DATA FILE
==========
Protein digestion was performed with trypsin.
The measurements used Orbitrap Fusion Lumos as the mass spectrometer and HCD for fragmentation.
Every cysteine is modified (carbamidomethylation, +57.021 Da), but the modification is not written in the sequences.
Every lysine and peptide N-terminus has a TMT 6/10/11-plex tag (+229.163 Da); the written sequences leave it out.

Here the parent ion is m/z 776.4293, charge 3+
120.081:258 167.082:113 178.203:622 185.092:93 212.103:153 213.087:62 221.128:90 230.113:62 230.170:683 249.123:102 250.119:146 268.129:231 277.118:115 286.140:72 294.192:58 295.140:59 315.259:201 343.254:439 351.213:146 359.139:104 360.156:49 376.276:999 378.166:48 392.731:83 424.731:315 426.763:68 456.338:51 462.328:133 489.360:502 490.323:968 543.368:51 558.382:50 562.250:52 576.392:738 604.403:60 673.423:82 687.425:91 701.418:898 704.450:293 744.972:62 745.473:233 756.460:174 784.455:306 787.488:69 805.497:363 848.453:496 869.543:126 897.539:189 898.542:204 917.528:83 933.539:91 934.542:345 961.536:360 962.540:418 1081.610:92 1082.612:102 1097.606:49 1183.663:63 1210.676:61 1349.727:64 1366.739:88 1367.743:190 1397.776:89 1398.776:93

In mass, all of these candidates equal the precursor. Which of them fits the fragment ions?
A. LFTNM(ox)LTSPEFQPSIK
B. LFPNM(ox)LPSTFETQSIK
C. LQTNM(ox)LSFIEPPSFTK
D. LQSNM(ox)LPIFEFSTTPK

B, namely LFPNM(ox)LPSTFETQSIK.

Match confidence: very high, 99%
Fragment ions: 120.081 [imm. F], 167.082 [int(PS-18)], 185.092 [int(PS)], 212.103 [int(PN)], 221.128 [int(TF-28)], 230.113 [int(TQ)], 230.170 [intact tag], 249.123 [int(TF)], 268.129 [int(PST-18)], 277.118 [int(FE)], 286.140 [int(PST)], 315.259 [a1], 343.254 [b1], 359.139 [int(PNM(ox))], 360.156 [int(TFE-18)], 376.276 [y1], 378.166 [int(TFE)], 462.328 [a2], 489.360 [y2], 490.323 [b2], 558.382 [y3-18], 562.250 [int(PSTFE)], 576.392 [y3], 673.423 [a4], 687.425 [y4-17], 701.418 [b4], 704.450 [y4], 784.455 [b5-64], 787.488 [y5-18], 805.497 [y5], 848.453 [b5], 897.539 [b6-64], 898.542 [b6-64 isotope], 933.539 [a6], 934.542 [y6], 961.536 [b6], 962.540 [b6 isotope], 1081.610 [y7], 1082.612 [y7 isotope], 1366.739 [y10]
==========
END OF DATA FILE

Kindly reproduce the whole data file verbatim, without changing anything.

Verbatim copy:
Protein digestion was performed with trypsin.
The measurements used Orbitrap Fusion Lumos as the mass spectrometer and HCD for fragmentation.
Every cysteine is modified (carbamidomethylation, +57.021 Da), but the modification is not written in the sequences.
Every lysine and peptide N-terminus has a TMT 6/10/11-plex tag (+229.163 Da); the written sequences leave it out.

Here the parent ion is m/z 776.4293, charge 3+
120.081:258 167.082:113 178.203:622 185.092:93 212.103:153 213.087:62 221.128:90 230.113:62 230.170:683 249.123:102 250.119:146 268.129:231 277.118:115 286.140:72 294.192:58 295.140:59 315.259:201 343.254:439 351.213:146 359.139:104 360.156:49 376.276:999 378.166:48 392.731:83 424.731:315 426.763:68 456.338:51 462.328:133 489.360:502 490.323:968 543.368:51 558.382:50 562.250:52 576.392:738 604.403:60 673.423:82 687.425:91 701.418:898 704.450:293 744.972:62 745.473:233 756.460:174 784.455:306 787.488:69 805.497:363 848.453:496 869.543:126 897.539:189 898.542:204 917.528:83 933.539:91 934.542:345 961.536:360 962.540:418 1081.610:92 1082.612:102 1097.606:49 1183.663:63 1210.676:61 1349.727:64 1366.739:88 1367.743:190 1397.776:89 1398.776:93

In mass, all of these candidates equal the precursor. Which of them fits the fragment ions?
A. LFTNM(ox)LTSPEFQPSIK
B. LFPNM(ox)LPSTFETQSIK
C. LQTNM(ox)LSFIEPPSFTK
D. LQSNM(ox)LPIFEFSTTPK

B, namely LFPNM(ox)LPSTFETQSIK.

Match confidence: very high, 99%
Fragment ions: 120.081 [imm. F], 167.082 [int(PS-18)], 185.092 [int(PS)], 212.103 [int(PN)], 221.128 [int(TF-28)], 230.113 [int(TQ)], 230.170 [intact tag], 249.123 [int(TF)], 268.129 [int(PST-18)], 277.118 [int(FE)], 286.140 [int(PST)], 315.259 [a1], 343.254 [b1], 359.139 [int(PNM(ox))], 360.156 [int(TFE-18)], 376.276 [y1], 378.166 [int(TFE)], 462.328 [a2], 489.360 [y2], 490.323 [b2], 558.382 [y3-18], 562.250 [int(PSTFE)], 576.392 [y3], 673.423 [a4], 687.425 [y4-17], 701.418 [b4], 704.450 [y4], 784.455 [b5-64], 787.488 [y5-18], 805.497 [y5], 848.453 [b5], 897.539 [b6-64], 898.542 [b6-64 isotope], 933.539 [a6], 934.542 [y6], 961.536 [b6], 962.540 [b6 isotope], 1081.610 [y7], 1082.612 [y7 isotope], 1366.739 [y10]